Maybe I have jet lag from the time change, and it's made me cranky. Maybe I'm tired of the nasty election-year rhetoric on every side. But it seems more and more people are spitting and sputtering in fractious dialogues and encounters, and vying to be loudest and meanest. Are people tearing into one another because our society no longer calls on us to help one another? I mean, really help? As in the next-door-neighbor kind of help?

I can't answer that question. But it arises because I encounter opposite behavior so often in old diaries and letters. I'm first to say the "good old days" weren't always so good. Settlers in pioneer Florida - and on any frontier, for that matter - faced tremendous odds. They needed grit to survive. Perhaps it was a requisite personality trait for anyone considering a move to a remote location devoid of most creature comforts. All I can determine is that, once in a place, they bonded. And not because they were all of the same class, ethnicity, or faith. They usually weren't. (Sadly, even these gritty pioneers usually couldn't overcome racial barriers, at least not that I've uncovered yet.)

The following sad example illustrates the way pioneers pulled together instead of pulled each other apart. In 1878, DeLand was still a raw Florida town despite its growth. There wasn't a hospital around the corner or an EMT a phone call away. Serious illness or accident could lead to death. And sometimes that death was the worst kind possible, that of a baby.

I'll let DeLand innkeeper Lucy Mead Parce tell the rest in the words she used in an October 1878 letter to her son in another state:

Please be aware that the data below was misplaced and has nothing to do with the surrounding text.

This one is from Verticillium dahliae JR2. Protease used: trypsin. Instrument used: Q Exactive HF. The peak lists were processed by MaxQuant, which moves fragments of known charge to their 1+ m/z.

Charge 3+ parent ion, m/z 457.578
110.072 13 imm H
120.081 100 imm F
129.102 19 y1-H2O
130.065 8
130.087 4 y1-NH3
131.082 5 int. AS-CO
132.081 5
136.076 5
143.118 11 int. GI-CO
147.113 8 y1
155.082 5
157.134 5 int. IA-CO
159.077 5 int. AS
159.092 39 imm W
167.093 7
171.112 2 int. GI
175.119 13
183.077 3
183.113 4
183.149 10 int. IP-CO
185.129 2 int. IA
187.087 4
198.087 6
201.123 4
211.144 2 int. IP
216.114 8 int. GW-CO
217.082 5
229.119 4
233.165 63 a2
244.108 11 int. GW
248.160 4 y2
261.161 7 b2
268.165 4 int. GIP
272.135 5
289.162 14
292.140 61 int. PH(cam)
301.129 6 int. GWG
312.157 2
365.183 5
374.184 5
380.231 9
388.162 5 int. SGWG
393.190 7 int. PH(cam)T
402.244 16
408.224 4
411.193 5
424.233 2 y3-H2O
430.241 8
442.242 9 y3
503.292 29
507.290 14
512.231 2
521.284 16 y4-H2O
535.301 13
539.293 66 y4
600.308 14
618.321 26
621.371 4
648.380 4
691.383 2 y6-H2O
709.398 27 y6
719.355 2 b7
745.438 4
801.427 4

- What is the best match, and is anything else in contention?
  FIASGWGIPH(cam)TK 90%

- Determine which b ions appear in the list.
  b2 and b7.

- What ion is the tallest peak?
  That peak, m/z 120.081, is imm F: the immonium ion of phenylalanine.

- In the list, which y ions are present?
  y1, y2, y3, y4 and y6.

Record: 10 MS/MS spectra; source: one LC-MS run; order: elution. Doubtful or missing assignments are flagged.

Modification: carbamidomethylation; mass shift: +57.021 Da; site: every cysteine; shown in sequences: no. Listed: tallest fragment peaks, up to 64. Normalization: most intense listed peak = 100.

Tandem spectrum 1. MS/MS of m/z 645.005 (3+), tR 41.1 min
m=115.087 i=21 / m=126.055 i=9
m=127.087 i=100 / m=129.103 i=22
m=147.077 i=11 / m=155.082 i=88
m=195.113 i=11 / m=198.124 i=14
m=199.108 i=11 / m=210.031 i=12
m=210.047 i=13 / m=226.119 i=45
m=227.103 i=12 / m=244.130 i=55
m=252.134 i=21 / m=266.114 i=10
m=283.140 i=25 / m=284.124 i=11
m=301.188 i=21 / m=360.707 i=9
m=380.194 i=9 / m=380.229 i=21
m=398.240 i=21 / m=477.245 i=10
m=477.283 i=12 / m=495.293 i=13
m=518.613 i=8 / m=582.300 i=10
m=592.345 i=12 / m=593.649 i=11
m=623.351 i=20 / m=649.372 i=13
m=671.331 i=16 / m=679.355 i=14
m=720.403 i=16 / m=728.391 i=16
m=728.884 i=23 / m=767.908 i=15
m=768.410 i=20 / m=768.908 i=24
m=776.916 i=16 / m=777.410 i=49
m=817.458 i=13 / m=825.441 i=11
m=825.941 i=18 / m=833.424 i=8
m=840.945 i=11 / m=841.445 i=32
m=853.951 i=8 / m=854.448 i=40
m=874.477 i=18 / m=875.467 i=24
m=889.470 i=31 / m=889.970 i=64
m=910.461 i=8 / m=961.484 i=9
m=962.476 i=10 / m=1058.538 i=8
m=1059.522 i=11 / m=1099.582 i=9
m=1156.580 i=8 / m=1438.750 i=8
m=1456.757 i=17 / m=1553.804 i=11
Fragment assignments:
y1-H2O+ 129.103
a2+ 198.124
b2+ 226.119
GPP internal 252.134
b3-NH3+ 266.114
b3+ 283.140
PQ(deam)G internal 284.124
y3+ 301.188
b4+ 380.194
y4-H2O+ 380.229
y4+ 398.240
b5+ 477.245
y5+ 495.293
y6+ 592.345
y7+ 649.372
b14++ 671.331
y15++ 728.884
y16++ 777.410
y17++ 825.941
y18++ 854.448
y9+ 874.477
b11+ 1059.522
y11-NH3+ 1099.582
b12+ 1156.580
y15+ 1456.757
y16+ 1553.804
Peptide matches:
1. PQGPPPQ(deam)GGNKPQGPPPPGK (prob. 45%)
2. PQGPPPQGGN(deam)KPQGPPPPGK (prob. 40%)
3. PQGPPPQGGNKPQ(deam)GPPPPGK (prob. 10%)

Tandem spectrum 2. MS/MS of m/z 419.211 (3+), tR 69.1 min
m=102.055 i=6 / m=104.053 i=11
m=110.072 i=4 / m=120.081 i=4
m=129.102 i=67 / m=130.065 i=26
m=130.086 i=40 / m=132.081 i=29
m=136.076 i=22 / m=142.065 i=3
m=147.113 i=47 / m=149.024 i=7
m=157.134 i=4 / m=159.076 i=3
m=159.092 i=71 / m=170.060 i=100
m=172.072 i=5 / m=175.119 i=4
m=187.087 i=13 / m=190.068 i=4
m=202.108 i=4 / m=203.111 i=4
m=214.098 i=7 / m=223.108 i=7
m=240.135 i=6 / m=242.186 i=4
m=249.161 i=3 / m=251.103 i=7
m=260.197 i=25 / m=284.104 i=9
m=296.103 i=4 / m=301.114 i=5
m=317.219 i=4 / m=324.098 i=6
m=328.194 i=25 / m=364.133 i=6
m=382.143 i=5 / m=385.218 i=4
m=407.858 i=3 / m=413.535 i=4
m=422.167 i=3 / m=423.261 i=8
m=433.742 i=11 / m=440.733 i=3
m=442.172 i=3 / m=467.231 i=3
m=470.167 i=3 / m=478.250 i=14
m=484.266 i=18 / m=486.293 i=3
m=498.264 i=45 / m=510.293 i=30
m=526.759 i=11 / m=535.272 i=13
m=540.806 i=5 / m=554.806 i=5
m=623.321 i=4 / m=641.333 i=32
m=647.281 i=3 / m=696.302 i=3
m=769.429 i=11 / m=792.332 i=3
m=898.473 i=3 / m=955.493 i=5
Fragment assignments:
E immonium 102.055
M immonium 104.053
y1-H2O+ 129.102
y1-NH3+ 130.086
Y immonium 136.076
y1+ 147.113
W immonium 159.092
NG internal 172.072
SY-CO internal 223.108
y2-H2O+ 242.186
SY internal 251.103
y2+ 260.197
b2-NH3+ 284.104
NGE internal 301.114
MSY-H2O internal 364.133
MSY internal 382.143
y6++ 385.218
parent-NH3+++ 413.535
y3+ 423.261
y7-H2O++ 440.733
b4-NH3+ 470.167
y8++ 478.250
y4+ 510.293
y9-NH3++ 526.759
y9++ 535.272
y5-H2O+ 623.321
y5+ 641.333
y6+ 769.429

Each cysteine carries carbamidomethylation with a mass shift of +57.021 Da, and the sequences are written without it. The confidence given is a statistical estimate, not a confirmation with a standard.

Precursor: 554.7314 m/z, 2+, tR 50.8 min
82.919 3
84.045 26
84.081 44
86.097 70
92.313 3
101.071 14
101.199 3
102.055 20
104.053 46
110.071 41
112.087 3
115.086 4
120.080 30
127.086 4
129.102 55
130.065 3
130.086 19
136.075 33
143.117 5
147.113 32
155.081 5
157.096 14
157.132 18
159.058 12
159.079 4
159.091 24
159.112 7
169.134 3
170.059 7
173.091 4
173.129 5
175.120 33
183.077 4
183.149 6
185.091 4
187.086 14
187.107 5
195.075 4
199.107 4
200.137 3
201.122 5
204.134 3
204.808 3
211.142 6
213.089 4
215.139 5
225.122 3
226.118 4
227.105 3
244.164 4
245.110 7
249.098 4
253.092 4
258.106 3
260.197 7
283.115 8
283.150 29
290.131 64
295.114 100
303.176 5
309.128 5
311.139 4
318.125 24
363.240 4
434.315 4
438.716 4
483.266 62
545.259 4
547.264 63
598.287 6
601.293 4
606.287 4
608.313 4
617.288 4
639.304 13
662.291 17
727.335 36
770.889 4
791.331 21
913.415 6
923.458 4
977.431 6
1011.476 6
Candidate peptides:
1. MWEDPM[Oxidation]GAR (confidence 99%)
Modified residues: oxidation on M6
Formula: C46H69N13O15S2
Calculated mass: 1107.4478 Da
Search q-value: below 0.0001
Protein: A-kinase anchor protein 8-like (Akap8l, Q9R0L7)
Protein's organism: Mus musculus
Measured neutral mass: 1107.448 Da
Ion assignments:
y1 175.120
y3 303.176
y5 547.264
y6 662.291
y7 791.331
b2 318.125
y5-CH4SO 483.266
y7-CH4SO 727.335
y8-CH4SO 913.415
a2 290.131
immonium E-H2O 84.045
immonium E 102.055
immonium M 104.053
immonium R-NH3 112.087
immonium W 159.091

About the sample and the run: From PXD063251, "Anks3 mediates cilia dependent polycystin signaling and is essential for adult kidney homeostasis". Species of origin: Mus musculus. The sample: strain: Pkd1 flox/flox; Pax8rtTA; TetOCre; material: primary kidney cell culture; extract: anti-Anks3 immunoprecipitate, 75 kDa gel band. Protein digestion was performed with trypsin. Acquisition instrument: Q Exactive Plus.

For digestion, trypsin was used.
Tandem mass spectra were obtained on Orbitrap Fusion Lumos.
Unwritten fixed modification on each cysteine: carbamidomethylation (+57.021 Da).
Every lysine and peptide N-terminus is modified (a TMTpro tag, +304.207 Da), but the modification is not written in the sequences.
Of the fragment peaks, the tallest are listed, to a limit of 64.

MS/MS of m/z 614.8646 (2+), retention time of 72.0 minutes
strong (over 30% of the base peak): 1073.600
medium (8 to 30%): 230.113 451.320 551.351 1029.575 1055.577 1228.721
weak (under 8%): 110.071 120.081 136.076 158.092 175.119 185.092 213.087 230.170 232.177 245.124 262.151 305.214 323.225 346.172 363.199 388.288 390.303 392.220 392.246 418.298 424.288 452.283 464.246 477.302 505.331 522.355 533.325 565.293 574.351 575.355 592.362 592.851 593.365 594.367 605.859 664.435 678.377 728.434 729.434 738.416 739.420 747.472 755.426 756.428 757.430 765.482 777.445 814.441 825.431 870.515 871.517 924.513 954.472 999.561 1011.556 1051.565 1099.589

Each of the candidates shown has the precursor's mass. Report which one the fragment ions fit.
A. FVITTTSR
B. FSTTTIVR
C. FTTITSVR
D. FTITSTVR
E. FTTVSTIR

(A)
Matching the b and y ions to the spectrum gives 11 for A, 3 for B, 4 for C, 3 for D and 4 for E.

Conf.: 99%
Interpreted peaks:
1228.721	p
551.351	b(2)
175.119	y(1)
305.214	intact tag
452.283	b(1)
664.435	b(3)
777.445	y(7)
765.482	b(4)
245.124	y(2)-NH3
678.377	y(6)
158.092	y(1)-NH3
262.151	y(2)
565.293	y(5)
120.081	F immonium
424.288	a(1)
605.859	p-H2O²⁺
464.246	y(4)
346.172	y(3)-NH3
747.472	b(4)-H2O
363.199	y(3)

"Mrs. Thomas's baby (4 weeks old) died last night. Miss Deane sent over for me to come and help trim the coffin last evening. We have some beautiful fine white wildflowers & I made a wreath and cross of those & geranium leaves. ... A carpenter made the coffin. Mrs. Southworth and Leet lined it & Miss Deane made a wreath of geranium to finish it around the top with. I write this to show you that what is done we have to do ourselves ... The funeral was today at 12 o'clock. Your Father made the prayer. Adda, Will, Miss Deane and two or three others sang. It was buried in their yard. Mrs. Thomas is very poorly ... I should not be at all surprised if she did not live long herself."
She goes on to explain how Mrs. Thomas was being kept alive by neighbors who shared nursing duties. My point is this: Here you have people dropping everything to help a neighbor family through a time of intense grief. Tell me, do you know of someone who would craft a coffin overnight in today's world? Or stay up late to line it or weave flower chains to drape across it? Yes, they had to make-do themselves, as Lucy Parce states. But they didn't complain about it. Their unity leaps out from her written words, more than 135 years after she set them on paper. So does a gentle civility that appears to have vanished from the modern landscape.

I know people today rise to occasions when necessary. I know frontier dwellers clung to one another partly because their known world ended in a thicket of unwelcoming wilderness in the near distance. But still. Have we lost something of ourselves? I hope not.